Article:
If Social Security benefits were cut, here's how much more you'd need to save for retirement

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If Social Security benefits were reduced or eliminated, Americans would need to double or triple their savings rate to retire with a sufficient nest egg.

Meanwhile, "the old-age poverty rate would soar," said Richard Johnson, a senior fellow at the Urban Institute.

Social Security is the main source of income for Americans age 65 and older.

Social Security is essential to older Americans' financial security, yet there always seems to be a new headline about how the benefits are at risk .

Douglas Boneparth, a certified financial planner and president and founder of  Bone Fide Wealth in New York, said clients ask him how they can prepare for their retirement if Social Security benefits are slashed — or even eliminated.

"We work with a relatively young clientele, and they aren't too confident today's system will be the one they inherit when they retire" Boneparth said. "They want to hedge their bets."

CNBC asked Boneparth, a member of CNBC's  Advisor Council , if he could provide an example of how much more people would need to save if they have to fund their retirement with a smaller Social Security benefit, or none at all.

Workers would need to triple savings

CFP Clifford Cornell, an associate financial advisor at Bone Fide Wealth, provided a scenario of a 30-year-old woman who earns $75,000 a year and already has $20,000 saved for retirement. The woman plans to leave the workforce at age 65 and to spend about $40,000 a year in retirement. Her life expectancy is 90.

In order not to run out of money in retirement, she'd need to save $375 a month in her workplace 401(k) plan — if the Social Security program remains fully in place. Cornell assumed a 6% annual return before retirement and 4% after.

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If Social Security benefits were cut in half, she would need to save $750 a month to not run out of money in retirement, or double the amount based on a fully funded program.

If the program were completely done away with, she'd need to save $1,125 a month, or triple the amount.

Social Security is the main source of income for Americans age 65 and older. With the benefits, about 10% of older adults already live in poverty, according to the Center on Budget and Policy Priorities. The share of older people living in poverty would swell to nearly 40% without the benefits. The average retired worker receives about $1,840 a month.

"The old-age poverty rate would soar if Social Security benefits were cut," said Richard Johnson, a senior fellow at the Urban Institute. "Millions of seniors would be unable to afford basic needs, like food, shelter and health care. Many seniors would have to turn to their children for financial help."

The future of Social Security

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Personal Finance

The Social Security program has been weakened by a rise in people retiring and the fact that people are living longer. About 10,000 baby boomers retire every day on average. Since beneficiaries are living longer, the program has been paying recipients over a longer period of time. The share of workers paying into the system — via payroll taxes — has been falling relative to the number of beneficiaries, creating an imbalance.

As a result, without any action from lawmakers, the trust fund that supports Social Security benefits for retirees is  estimated  to run dry in 2033.

If the trust fund is depleted, it doesn't mean benefits would go away entirely.

Workers would continue to pay Social Security payroll taxes, and those collected funds would still be payable to retirees. However, there would be cuts. About 77% of promised benefits would be payable if the trust fund runs out, according to the Social Security Administration.

Congress will almost surely tweak Social Security to fix the solvency problem.

Potential fixes might include reducing benefits, delaying the " full retirement age ," raising taxes on benefits, increasing the financial penalties for claiming Social Security before full retirement age or a combination of these and other factors.

It's likely to be a "last-second compromise" and "there are going to be losers," said David Blanchett, head of retirement research at PGIM, the asset management arm of Prudential Financial, in September on "This week, your wallet," an audio program produced by CNBC's personal finance team.

Older people and current retirees likely won't see a change to their benefits, Blanchett said. However, "I do believe younger Americans — if you're maybe in your 40s — should count on a lower benefit," he said.

— Additional reporting by CNBC's Greg Iacurci.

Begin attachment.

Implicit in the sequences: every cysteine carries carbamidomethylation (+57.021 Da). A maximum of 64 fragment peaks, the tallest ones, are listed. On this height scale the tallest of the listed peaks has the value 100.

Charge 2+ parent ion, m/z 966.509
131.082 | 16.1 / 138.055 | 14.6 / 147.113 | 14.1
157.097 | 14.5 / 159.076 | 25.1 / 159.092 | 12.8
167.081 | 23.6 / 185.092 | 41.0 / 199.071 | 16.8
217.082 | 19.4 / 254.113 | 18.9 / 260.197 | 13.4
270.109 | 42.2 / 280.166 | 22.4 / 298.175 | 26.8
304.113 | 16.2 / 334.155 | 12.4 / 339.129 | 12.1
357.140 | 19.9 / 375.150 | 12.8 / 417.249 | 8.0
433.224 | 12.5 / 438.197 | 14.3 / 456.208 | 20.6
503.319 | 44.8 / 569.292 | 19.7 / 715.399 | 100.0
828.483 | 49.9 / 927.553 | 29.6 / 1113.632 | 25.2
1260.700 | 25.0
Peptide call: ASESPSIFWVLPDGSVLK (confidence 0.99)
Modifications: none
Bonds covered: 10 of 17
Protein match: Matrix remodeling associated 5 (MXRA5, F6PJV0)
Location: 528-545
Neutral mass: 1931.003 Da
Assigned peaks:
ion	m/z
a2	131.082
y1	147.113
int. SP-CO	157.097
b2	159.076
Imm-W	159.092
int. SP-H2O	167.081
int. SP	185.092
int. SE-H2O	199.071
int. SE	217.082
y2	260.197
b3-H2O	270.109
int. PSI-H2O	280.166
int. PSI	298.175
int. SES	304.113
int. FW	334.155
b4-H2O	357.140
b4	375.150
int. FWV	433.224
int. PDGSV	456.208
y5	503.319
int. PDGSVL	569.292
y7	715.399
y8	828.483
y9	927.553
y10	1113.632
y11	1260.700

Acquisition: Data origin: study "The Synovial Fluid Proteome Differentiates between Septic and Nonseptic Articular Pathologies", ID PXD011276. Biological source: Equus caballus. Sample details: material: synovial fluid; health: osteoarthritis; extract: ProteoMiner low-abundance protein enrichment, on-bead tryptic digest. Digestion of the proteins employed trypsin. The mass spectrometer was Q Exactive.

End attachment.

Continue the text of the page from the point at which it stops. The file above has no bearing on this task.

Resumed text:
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Skip Navigation. watch live. Markets. Pre-Markets. U.S. Markets. Currencies. Cryptocurrency. Futures & Commodities. Bonds. Funds & ETFs. Business. Economy. Finance. Health & Science. Media. Real Estate. Energy. Climate. Transportation. Industrials. Retail. Wealth. Life. Small Business. Investing. Personal Finance. Fintech. Financial Advisors. Options Action. ETF Street. Buffett Archive. Earnings. Trader Talk. Tech. Cybersecurity. Enterprise. Internet. Media. Mobile. Social Media. CNBC Disruptor 50. Tech Guide. Politics. White House. Policy. Defense. Congress. Equity and Opportunity. CNBC TV. Live TV. Live Audio. Business Day Shows. Entertainment Shows. Full Episodes. Latest Video. Top Video. CEO Interviews. CNBC Documentaries. CNBC Podcasts. CNBC World. Digital Originals. Live TV Schedule. Watchlist. Investing Club. Trust Portfolio. Analysis. Trade Alerts. Meeting Videos. Homestretch. Jim's Columns. Education. Subscribe. Sign In. PRO. Pro News. Pro Live. Stock Screener. Market Forecast. Subscribe. Sign In. Menu. Make It. select ALL SELECT Credit Cards Loans Banking Mortgages Insurance Credit Monitoring Personal Finance Small Business Taxes Help for Low Credit Scores Investing SELECT All Credit Cards Find the Credit Card for You Best Credit Cards Best Rewards Credit Cards Best Travel Credit Cards Best 0% APR Credit Cards Best Balance Transfer Credit Cards Best Cash Back Credit Cards Best Credit Card Welcome Bonuses Best Credit Cards to Build Credit SELECT All Loans Find the Best Personal Loan for You Best Personal Loans Best Debt Consolidation Loans Best Loans to Refinance Credit Card Debt Best Loans with Fast Funding Best Small Personal Loans Best Large Personal Loans Best Personal Loans to Apply Online Best Student Loan Refinance SELECT All Banking Find the Savings Account for You Best High Yield Savings Accounts Best Big Bank Savings Accounts Best Big Bank Checking Accounts Best No Fee Checking Accounts No Overdraft Fee Checking Accounts Best Checking Account Bonuses Best Money Market Accounts Best CDs Best Credit Unions SELECT All Mortgages Best Mortgages Best Mortgages for Small Down Payment Best Mortgages for No Down Payment Best Mortgages with No Origination Fee Best Mortgages for Average Credit Score Adjustable Rate Mortgages Affording a Mortgage SELECT All Insurance Best Life Insurance Best Homeowners Insurance Best Renters Insurance Best Car Insurance Travel Insurance SELECT All Credit Monitoring Best Credit Monitoring Services Best Identity Theft Protection How to Boost Your Credit Score Credit Repair Services SELECT All Personal Finance Best Budgeting Apps Best Expense Tracker Apps Best Money Transfer Apps Best Resale Apps and Sites Buy Now Pay Later (BNPL) Apps Best Debt Relief SELECT All Small Business Best Small Business Savings Accounts Best Small Business Checking Accounts Best Credit Cards for Small Business Best Small Business Loans Best Tax Software for Small Business SELECT All Taxes Best Tax Software Best Tax Software for Small Businesses Tax Refunds SELECT All Help for Low Credit Scores Best Credit Cards for Bad Credit Best Personal Loans for Bad Credit Best Debt Consolidation Loans for Bad Credit Personal Loans if You Don't Have Credit Best Credit Cards for Building Credit Personal Loans for 580 Credit Score or Lower Personal Loans for 670 Credit Score or Lower Best Mortgages for Bad Credit Best Hardship Loans How to Boost Your Credit Score SELECT All Investing Best IRA Accounts Best Roth IRA Accounts Best Investing Apps Best Free Stock Trading Platforms Best Robo-Advisors Index Funds Mutual Funds ETFs Bonds. USA. INTL. watch live. Search quotes, news & videos. Watchlist. SIGN IN. Markets. Business. Investing. Tech. Politics. CNBC TV. Watchlist. Investing Club. PRO. Menu. Personal Finance. Annie Nova. @AnnieReporter. WATCH LIVE. If Social Security benefits were reduced or eliminated, Americans would need to double or triple their savings rate to retire with a sufficient nest egg. Meanwhile, "the old-age poverty rate would soar," said Richard Johnson, a senior fellow at the Urban Institute. Social Security is the main source of income for Americans age 65 and older. Social Security is essential to older Americans' financial security, yet there always seems to be a new headline about how the benefits are at risk . Douglas Boneparth, a certified financial planner and president and founder of  Bone Fide Wealth in New York, said clients ask him how they can prepare for their retirement if Social Security benefits are slashed — or even eliminated. "We work with a relatively young clientele, and they aren't too confident today's system will be the one they inherit when they retire" Boneparth said. "They want to hedge their bets." CNBC asked Boneparth, a member of CNBC's  Advisor Council , if he could provide an example of how much more people would need to save if they have to fund their retirement with a smaller Social Security benefit, or none at all. Workers would need to triple savings. CFP Clifford Cornell, an associate financial advisor at Bone Fide Wealth, provided a scenario of a 30-year-old woman who earns $75,000 a year and already has $20,000 saved for retirement. The woman plans to leave the workforce at age 65 and to spend about $40,000 a year in retirement. Her life expectancy is 90. In order not to run out of money in retirement, she'd need to save $375 a month in her workplace 401(k) plan — if the Social Security program remains fully in place. Cornell assumed a 6% annual return before retirement and 4% after. More from Personal Finance: Biden ESG rule survives challenge in court IRS to target 'unscrupulous' tax preparers amid new crackdown White House moves ahead with new plan to cancel student debt. If Social Security benefits were cut in half, she would need to save $750 a month to not run out of money in retirement, or double the amount based on a fully funded program. If the program were completely done away with, she'd need to save $1,125 a month, or triple the amount. Social Security is the main source of income for Americans age 65 and older. With the benefits, about 10% of older adults already live in poverty, according to the Center on Budget and Policy Priorities. The share of older people living in poverty would swell to nearly 40% without the benefits. The average retired worker receives about $1,840 a month. "The old-age poverty rate would soar if Social Security benefits were cut," said Richard Johnson, a senior fellow at the Urban Institute. "Millions of seniors would be unable to afford basic needs, like food, shelter and health care. Many seniors would have to turn to their children for financial help." The future of Social Security. watch now. VIDEO. 2:26. 02:26. Personal Finance. The Social Security program has been weakened by a rise in people retiring and the fact that people are living longer. About 10,000 baby boomers retire every day on average. Since beneficiaries are living longer, the program has been paying recipients over a longer period of time. The share of workers paying into the system — via payroll taxes — has been falling relative to the number of beneficiaries, creating an imbalance. As a result, without any action from lawmakers, the trust fund that supports Social Security benefits for retirees is  estimated  to run dry in 2033. If the trust fund is depleted, it doesn't mean benefits would go away entirely. Workers would continue to pay Social Security payroll taxes, and those collected funds would still be payable to retirees. However, there would be cuts. About 77% of promised benefits would be payable if the trust fund runs out, according to the Social Security Administration. Congress will almost surely tweak Social Security to fix the solvency problem. Potential fixes might include reducing benefits, delaying the " full retirement age ," raising taxes on benefits, increasing the financial penalties for claiming Social Security before full retirement age or a combination of these and other factors. It's likely to be a "last-second compromise" and "there are going to be losers," said David Blanchett, head of retirement research at PGIM, the asset management arm of Prudential Financial, in September on "This week, your wallet," an audio program produced by CNBC's personal finance team. Older people and current retirees likely won't see a change to their benefits, Blanchett said. However, "I do believe younger Americans — if you're maybe in your 40s — should count on a lower benefit," he said. — Additional reporting by CNBC's Greg Iacurci. Subscribe to CNBC PRO. Licensing & Reprints. CNBC Councils. Select Personal Finance. CNBC on Peacock. Join the CNBC Panel. Supply Chain Values. Select Shopping. Closed Captioning. Digital Products. News Releases. Internships. Corrections. About CNBC. Ad Choices. Site Map. Podcasts. Careers. Help. Contact. News Tips. Got a confidential news tip? We want to hear from you. Get In Touch. Advertise With Us. Please Contact Us. CNBC Newsletters. Sign up for free newsletters and get more CNBC delivered to your inbox. Sign Up Now. Get this delivered to your inbox, and more info about our products and services. Privacy Policy. |. |. CA Notice. |. Terms of Service. © 2023 CNBC LLC. All Rights Reserved. A Division of NBCUniversal. Data is a real-time snapshot *Data is delayed at least 15 minutes. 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